A historic announcement was made Wednesday morning when California Governor Gavin Newsom’s administration revealed the decision to cancel registration of the brain-harming pesticide chlorpyrifos.
Soon, there will be no more chlorpyrifos in California. This is a momentous win for children, farmworkers and rural communities across the state.
Building power for years
The case for a chlorpyrifos ban has been clear for years, with numerous scientific studies linking prenatal exposure to children developing autism, ADHD and other neurodevelopmental conditions. This action to halt use of the chemical was long overdue, and reflects years of organizing with grassroots groups and partners across the state.
The victory comes on the heels of last year’s chlorpyrifos ban in Hawaiʻi, and one passed just last week in New York. Similar laws are now in motion in Oregon, Maryland and Connecticut.
States have been stepping up to oust the brain-harming chemical after the Environmental Protection Agency ignored its own scientists’ recommendations and reversed course on a planned ban back in 2017. But PAN and partners took legal action in response to this, and recently a federal court ordered EPA to act on chlorpyrifos nationally.
A heavy burden, lightented
Almost one million pounds of chlorpyrifos were applied in California as per the most recent data available. Eliminating the chemical from the California food and farming system will protect vulnerable populations all over the state, especially children and farmworkers.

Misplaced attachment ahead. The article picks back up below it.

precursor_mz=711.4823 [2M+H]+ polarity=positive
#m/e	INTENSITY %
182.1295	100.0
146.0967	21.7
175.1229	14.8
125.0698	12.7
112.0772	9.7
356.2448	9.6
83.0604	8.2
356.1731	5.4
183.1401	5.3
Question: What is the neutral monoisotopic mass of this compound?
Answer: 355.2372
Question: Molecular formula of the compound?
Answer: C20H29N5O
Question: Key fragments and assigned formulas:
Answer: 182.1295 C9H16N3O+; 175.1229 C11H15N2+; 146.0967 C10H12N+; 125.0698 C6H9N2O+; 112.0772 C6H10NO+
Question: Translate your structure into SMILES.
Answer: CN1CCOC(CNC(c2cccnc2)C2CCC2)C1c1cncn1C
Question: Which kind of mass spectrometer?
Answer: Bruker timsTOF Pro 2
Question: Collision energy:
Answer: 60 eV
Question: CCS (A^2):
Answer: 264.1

In addition to cancelling registration of chlorpyrifos, the Governor’s office also announced that $5.7 million will be earmarked to identify and implement alternatives to the pesticide, including research into biological pesticides, and a new focus on integrated pest management.
PAN Organizer Medha Chandra on the Governor’s decision:
“While we await federal action, PAN applauds action on chlorpyrifos at the state level. Governor Newsom has taken critical action needed to protect generations of California children from brain damage.”
PAN is urging the administration to ensure that the cancellation of this pesticide is swift and comprehensive, and to encourage the transition to agroecological methods of farming in the state.